From Table 1 it can clearly be seen that stretching of the elastic film in at least two directions substantially increases the water vapor transmission rate of the films and, thus, the laminate. The data in Table 1 also show the differences in elastic properties of the film based upon stretching of the elastic film in the machine direction followed by stretching in the cross-machine direction compared to stretching in the cross-machine direction followed by stretching in the machine direction. In particular, a film which is stretched first in the machine direction and then in the cross-machine direction is significantly more elastic in subsequent cross-machine direction stretches than an elastic film stretched first in the cross-machine direction followed by stretching in the machine direction as evidenced by the permanent set data. As a general rule, the last stretch of the elastic film should be in the direction in which elasticity is desired.
A 100 gram per square meter, 27.5 volume percent calcium carbonate loaded EG8200 resin blown film from Dow Chemical, which had a WVTR of 24 g/m2/24 hours, was biaxially oriented and evaluated for WVTR and cycle testing. Each sample was stretched 400% in the machine direction and held for 5 seconds. The samples were then stretched 0%, 50%, 100%, 150%, 250%, or 400% in the cross-machine direction as shown in the second column of Table 2. Each sample was held for five (5) seconds in the stretched position. The samples were then tested for water vapor transmission rate and/or cycle tested to 60% stretch to determine tensions and degree of permanent set. The results are shown in Table 2.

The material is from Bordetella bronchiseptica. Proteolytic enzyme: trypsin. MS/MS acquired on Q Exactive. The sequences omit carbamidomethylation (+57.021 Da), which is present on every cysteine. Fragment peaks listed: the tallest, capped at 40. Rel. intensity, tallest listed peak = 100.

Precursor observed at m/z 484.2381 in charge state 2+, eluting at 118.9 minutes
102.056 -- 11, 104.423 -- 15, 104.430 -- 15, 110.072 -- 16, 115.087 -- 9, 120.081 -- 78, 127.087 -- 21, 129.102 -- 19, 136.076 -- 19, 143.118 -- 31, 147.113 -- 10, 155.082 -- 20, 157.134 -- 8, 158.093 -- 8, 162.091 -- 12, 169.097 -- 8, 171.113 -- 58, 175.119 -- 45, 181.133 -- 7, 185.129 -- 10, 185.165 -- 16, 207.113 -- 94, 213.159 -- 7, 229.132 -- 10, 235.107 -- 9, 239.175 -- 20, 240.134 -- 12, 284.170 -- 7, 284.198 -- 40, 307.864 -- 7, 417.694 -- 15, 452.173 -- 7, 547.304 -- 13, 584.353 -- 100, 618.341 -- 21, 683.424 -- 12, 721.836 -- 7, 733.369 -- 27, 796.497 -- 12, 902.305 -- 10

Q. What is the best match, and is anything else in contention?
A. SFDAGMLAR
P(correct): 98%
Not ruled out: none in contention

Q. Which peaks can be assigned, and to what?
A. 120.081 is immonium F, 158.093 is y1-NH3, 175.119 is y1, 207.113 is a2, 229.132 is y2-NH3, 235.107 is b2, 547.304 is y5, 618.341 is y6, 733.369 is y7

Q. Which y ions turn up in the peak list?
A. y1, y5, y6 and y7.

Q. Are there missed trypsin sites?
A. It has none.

TABLE 2______________________________________Material Material Testing and EvaluationMaking 30% 30% Perm-Cross Basis WVTR Extension Retraction anent SetDirection Weight (g/m2 /24 Tension 1st Tension 2nd afterStretch (g/m2) hours) Cycle (g) Cycle (g) 6 Cycles______________________________________ 0% 64 135 428 134 16 50% 65 196 400 141 13100% 65 832 408 173 9.5150% 65 1345 396 170 11250% 59 1837 415 200 9400% 53 1052 443 225 9______________________________________